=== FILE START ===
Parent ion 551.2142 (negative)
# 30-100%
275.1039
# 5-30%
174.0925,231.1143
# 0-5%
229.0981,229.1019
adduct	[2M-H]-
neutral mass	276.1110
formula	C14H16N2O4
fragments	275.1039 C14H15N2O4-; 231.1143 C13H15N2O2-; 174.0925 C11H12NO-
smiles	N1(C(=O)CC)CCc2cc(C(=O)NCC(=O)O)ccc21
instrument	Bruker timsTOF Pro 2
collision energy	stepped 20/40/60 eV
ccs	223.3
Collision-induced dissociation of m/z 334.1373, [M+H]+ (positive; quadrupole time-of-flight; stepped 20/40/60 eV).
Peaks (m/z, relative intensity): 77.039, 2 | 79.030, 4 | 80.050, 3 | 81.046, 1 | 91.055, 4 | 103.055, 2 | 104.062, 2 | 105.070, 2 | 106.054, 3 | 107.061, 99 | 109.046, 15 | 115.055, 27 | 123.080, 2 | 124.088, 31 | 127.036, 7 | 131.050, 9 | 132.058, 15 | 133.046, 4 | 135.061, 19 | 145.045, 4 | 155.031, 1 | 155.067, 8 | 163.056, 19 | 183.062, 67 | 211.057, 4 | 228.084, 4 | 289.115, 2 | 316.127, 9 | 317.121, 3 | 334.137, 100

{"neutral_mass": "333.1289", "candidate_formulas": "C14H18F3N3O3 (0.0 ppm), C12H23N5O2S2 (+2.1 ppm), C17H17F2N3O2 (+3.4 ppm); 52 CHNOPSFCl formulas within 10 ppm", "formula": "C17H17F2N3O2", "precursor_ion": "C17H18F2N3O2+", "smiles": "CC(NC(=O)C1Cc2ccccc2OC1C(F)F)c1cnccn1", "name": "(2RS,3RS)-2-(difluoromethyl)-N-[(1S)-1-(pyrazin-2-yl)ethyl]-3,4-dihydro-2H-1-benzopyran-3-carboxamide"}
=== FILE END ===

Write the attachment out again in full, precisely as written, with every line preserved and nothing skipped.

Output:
Parent ion 551.2142 (negative)
# 30-100%
275.1039
# 5-30%
174.0925,231.1143
# 0-5%
229.0981,229.1019
adduct	[2M-H]-
neutral mass	276.1110
formula	C14H16N2O4
fragments	275.1039 C14H15N2O4-; 231.1143 C13H15N2O2-; 174.0925 C11H12NO-
smiles	N1(C(=O)CC)CCc2cc(C(=O)NCC(=O)O)ccc21
instrument	Bruker timsTOF Pro 2
collision energy	stepped 20/40/60 eV
ccs	223.3
Collision-induced dissociation of m/z 334.1373, [M+H]+ (positive; quadrupole time-of-flight; stepped 20/40/60 eV).
Peaks (m/z, relative intensity): 77.039, 2 | 79.030, 4 | 80.050, 3 | 81.046, 1 | 91.055, 4 | 103.055, 2 | 104.062, 2 | 105.070, 2 | 106.054, 3 | 107.061, 99 | 109.046, 15 | 115.055, 27 | 123.080, 2 | 124.088, 31 | 127.036, 7 | 131.050, 9 | 132.058, 15 | 133.046, 4 | 135.061, 19 | 145.045, 4 | 155.031, 1 | 155.067, 8 | 163.056, 19 | 183.062, 67 | 211.057, 4 | 228.084, 4 | 289.115, 2 | 316.127, 9 | 317.121, 3 | 334.137, 100

{"neutral_mass": "333.1289", "candidate_formulas": "C14H18F3N3O3 (0.0 ppm), C12H23N5O2S2 (+2.1 ppm), C17H17F2N3O2 (+3.4 ppm); 52 CHNOPSFCl formulas within 10 ppm", "formula": "C17H17F2N3O2", "precursor_ion": "C17H18F2N3O2+", "smiles": "CC(NC(=O)C1Cc2ccccc2OC1C(F)F)c1cnccn1", "name": "(2RS,3RS)-2-(difluoromethyl)-N-[(1S)-1-(pyrazin-2-yl)ethyl]-3,4-dihydro-2H-1-benzopyran-3-carboxamide"}